Bethsaida (Heb., fishing place), the name of two places, as is now generally agreed, of ancient Palestine. One of them is believed to have been situated on the N. W. shore of the lake of Tiberias. Jerome and Eusebius mention Capernaum, Chorazin, Tiberias, and Beth-saida as lying on the shore of Lake Tiberias; and Epiphanius says of Bethsaida and Capernaum that they were not far apart. But the exact position of this Bethsaida has never been indicated, and even the name is unknown to the inhabitants of that part of the country, except such as have learned it from the New Testament. Some writers place it at Khan Minyeh, others, with Robinson, at Ain et-Tabighah; and De Saulcy thinks it was located at Tell Hum. Here was the birthplace of three of Christ's disciples and a frequent resort of Christ himself. The other place appears to have been Bethsaida of Gaulonitis, just above the embouchure of the Jordan into the lake of Tiberias, on the E. side. It was originally a village called Bethsaida, but was rebuilt and enlarged by Philip the tetrarch and named Julias in honor of Julia, daughter of Augustus. This is identified with the place where Christ miraculously fed the 5,000, and where the blind man was restored to sight.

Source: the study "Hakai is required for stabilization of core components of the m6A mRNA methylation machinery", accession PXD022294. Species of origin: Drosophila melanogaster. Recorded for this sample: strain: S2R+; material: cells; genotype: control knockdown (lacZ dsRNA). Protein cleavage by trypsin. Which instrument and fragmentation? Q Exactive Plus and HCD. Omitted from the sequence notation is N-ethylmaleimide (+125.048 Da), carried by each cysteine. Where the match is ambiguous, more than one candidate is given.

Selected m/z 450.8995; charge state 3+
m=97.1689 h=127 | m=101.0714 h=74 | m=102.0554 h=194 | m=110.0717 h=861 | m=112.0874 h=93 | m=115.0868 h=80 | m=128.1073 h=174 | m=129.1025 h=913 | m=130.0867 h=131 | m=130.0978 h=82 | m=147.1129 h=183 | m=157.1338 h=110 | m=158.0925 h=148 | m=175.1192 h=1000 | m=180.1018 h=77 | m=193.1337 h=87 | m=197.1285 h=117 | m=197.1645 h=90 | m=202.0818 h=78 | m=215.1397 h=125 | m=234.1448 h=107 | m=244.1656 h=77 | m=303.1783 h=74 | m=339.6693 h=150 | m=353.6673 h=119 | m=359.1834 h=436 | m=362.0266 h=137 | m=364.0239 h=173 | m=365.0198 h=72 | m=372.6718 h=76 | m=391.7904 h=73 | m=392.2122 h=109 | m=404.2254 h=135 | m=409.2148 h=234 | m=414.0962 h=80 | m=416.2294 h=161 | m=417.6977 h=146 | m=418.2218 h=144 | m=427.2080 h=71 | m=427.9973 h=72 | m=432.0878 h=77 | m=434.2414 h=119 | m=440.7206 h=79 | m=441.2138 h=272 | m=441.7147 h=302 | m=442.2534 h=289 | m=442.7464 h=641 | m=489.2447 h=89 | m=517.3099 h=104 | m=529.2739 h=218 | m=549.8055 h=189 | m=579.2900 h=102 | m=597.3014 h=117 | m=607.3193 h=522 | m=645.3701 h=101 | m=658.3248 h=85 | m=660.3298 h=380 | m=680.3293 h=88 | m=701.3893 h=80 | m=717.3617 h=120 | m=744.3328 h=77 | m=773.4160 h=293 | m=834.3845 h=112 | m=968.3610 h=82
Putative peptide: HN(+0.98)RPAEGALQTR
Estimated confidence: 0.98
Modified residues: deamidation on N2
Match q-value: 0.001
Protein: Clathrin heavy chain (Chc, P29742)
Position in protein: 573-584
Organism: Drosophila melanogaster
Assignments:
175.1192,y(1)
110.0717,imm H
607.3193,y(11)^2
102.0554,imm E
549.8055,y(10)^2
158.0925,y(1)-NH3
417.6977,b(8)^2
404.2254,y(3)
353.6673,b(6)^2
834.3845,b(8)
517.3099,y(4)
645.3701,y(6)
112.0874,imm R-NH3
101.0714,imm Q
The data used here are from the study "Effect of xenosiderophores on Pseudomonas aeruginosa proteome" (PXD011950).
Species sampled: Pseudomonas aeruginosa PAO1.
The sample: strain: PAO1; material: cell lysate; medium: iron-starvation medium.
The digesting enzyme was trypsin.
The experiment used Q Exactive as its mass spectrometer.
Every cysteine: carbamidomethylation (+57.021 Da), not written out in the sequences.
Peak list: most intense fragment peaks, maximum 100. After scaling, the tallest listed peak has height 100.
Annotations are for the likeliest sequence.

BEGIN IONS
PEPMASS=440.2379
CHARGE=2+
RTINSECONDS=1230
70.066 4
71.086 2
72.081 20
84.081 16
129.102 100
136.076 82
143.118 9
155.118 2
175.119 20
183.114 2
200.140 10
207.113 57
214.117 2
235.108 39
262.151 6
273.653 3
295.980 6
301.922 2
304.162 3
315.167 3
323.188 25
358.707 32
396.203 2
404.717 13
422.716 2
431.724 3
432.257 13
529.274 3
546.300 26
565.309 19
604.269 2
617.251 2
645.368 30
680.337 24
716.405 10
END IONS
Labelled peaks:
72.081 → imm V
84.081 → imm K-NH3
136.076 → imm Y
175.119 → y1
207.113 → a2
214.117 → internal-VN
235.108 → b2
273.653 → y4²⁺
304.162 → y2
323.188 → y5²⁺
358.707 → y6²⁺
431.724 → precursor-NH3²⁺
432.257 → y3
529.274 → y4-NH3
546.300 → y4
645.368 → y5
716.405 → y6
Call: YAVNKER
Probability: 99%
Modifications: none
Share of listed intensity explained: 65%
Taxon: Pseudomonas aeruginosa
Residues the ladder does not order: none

Here also Philip the tetrarch died and was buried.

Bethsaida.

Bethsaida.